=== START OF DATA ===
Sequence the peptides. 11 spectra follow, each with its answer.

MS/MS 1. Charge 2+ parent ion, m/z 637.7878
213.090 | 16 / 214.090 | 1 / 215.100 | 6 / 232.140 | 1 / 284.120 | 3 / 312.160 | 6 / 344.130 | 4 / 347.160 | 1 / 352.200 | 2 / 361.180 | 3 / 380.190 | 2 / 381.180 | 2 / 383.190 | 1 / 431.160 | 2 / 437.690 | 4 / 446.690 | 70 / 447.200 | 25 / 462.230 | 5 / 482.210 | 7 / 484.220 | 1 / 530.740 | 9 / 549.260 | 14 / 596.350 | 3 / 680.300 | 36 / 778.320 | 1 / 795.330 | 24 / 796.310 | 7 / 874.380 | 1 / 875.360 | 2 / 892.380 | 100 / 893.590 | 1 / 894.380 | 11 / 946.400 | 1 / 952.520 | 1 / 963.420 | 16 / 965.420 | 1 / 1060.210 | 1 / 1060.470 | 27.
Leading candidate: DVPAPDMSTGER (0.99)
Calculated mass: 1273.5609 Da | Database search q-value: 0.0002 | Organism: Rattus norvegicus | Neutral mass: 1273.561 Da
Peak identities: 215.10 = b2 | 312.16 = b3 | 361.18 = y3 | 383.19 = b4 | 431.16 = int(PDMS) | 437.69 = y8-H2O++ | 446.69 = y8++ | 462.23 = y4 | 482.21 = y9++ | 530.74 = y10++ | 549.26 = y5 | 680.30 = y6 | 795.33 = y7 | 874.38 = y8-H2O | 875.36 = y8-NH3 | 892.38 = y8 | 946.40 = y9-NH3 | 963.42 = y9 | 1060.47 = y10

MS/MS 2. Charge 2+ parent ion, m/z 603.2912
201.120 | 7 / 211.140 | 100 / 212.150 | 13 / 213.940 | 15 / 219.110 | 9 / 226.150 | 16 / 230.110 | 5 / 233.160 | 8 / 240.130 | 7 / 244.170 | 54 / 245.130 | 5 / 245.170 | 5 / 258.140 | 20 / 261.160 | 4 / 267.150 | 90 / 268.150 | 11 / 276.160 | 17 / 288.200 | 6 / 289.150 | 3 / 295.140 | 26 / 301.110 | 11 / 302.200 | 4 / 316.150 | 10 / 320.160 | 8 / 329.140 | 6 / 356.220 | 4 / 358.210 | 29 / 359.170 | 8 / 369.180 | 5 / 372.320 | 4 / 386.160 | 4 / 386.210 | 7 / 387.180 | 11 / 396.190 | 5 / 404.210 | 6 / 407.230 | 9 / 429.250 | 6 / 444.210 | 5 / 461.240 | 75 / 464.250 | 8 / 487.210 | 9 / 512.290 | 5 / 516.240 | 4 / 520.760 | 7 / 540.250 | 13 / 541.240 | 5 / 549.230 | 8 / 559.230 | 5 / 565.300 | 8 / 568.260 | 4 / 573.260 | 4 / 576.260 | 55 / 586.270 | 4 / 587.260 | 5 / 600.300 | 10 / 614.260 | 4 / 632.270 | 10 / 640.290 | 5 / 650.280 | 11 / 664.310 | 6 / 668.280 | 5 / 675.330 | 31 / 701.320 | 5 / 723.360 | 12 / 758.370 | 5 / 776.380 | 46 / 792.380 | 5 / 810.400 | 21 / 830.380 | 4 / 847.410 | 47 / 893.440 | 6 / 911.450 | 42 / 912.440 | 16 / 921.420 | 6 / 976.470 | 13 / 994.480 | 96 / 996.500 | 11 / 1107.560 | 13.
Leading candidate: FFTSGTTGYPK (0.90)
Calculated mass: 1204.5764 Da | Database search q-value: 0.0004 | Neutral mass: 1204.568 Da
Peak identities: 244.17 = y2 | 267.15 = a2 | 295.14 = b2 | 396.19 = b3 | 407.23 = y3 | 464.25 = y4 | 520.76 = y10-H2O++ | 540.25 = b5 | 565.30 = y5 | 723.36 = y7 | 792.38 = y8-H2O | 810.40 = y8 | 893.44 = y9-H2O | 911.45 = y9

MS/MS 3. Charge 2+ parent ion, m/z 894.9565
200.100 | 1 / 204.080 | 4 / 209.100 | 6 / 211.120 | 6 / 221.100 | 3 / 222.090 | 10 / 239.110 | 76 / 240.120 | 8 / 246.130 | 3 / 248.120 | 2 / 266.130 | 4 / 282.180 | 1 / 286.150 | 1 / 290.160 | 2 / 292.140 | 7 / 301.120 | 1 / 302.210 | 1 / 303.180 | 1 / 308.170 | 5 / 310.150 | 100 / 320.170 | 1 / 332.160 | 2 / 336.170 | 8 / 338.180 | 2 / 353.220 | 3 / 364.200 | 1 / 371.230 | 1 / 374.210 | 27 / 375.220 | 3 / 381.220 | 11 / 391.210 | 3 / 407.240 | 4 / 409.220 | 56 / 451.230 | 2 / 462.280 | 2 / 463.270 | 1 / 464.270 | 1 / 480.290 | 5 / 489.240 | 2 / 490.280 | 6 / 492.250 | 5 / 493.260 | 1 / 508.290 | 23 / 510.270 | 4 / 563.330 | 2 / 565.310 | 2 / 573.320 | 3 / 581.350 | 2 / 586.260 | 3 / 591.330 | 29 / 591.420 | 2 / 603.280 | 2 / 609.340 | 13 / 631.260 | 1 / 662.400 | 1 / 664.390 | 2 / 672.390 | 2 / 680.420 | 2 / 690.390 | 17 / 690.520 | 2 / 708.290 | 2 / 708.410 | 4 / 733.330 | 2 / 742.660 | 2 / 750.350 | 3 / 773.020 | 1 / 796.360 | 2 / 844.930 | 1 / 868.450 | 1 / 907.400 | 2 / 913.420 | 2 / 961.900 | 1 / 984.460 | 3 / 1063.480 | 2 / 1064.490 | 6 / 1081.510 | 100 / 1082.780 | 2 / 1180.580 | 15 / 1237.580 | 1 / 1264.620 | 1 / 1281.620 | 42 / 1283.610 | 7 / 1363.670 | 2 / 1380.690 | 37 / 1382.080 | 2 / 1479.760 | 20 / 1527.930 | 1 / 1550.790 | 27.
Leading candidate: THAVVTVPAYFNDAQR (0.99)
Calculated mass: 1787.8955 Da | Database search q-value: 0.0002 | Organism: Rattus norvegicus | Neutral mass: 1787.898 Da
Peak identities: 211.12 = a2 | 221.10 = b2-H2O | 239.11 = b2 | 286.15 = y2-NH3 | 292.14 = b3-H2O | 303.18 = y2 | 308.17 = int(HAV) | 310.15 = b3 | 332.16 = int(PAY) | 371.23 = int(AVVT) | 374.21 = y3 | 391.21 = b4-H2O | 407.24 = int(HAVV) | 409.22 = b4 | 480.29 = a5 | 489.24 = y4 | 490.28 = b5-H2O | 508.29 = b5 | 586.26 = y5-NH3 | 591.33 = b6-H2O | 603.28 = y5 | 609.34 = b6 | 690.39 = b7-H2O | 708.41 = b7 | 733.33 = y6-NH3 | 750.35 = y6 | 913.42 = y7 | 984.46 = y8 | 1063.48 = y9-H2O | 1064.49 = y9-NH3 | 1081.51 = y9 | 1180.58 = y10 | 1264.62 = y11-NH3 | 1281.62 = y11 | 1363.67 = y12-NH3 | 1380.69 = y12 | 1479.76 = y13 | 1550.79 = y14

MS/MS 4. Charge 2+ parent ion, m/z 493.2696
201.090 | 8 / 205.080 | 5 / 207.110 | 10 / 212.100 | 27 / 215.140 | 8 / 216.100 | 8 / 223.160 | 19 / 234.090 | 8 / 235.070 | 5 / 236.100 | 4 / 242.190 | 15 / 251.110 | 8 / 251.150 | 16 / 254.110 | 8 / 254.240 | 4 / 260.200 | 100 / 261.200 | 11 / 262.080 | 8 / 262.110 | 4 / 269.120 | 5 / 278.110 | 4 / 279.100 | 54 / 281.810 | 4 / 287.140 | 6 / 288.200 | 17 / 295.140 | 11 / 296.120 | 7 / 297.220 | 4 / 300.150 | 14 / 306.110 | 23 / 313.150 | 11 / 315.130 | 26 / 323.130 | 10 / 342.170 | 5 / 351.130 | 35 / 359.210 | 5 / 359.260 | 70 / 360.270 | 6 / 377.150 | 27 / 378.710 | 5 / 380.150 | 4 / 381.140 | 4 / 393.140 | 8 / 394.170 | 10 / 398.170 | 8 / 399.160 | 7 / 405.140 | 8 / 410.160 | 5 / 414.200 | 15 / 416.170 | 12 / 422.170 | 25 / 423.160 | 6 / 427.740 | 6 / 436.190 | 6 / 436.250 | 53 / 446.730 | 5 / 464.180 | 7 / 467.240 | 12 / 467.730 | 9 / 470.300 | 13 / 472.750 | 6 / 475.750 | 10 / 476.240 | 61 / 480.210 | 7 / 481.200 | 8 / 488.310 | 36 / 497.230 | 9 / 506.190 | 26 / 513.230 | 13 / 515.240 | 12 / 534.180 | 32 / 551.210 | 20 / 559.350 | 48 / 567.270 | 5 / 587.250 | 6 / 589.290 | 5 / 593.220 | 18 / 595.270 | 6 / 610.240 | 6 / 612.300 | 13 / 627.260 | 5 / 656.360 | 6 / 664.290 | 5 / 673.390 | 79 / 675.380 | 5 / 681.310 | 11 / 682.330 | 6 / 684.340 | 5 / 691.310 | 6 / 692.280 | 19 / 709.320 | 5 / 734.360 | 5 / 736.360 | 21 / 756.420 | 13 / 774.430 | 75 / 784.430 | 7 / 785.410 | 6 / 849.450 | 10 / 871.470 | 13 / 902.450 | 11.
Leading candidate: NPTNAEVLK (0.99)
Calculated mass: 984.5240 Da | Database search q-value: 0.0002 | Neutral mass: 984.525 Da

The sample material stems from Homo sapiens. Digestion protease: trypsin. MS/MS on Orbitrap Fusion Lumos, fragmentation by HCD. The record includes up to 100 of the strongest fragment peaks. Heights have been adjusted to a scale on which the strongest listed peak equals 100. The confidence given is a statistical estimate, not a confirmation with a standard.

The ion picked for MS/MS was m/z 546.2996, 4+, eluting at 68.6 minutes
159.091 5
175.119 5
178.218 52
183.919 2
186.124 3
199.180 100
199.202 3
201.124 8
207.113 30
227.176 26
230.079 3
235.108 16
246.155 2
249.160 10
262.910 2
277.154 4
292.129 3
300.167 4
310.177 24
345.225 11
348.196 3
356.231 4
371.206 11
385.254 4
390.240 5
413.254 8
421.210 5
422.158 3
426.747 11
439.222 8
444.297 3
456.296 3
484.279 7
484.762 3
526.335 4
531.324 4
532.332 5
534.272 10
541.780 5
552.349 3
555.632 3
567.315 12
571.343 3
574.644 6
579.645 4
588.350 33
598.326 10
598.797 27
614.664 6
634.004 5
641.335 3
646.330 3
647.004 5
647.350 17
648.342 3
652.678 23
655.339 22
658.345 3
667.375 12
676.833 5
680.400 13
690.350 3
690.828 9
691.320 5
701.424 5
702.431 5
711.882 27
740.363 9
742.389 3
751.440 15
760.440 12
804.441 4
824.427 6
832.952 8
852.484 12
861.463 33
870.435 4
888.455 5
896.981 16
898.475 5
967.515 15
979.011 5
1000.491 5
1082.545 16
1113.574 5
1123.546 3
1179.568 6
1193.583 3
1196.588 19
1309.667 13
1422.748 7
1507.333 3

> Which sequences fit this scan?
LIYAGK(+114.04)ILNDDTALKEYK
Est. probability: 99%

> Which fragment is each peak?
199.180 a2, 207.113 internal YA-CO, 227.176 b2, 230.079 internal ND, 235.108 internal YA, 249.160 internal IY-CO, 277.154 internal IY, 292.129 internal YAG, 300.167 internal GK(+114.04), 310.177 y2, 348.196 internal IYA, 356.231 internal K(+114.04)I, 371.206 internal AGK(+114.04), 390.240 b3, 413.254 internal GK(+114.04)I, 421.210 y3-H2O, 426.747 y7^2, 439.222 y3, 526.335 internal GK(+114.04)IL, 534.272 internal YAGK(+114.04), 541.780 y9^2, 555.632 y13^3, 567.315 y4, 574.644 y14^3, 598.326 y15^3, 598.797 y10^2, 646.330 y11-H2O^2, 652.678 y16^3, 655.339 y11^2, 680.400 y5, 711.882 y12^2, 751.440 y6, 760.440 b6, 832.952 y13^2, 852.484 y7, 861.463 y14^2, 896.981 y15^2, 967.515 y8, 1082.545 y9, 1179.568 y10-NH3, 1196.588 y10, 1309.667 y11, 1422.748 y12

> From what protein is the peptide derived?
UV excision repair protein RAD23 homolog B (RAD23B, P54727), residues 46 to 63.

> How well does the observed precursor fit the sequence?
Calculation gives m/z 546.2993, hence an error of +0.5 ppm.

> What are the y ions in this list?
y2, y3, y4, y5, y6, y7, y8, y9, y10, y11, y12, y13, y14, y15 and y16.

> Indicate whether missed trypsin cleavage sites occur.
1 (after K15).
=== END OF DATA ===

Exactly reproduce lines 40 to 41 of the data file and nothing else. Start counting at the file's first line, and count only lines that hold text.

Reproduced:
300.167 4
310.177 24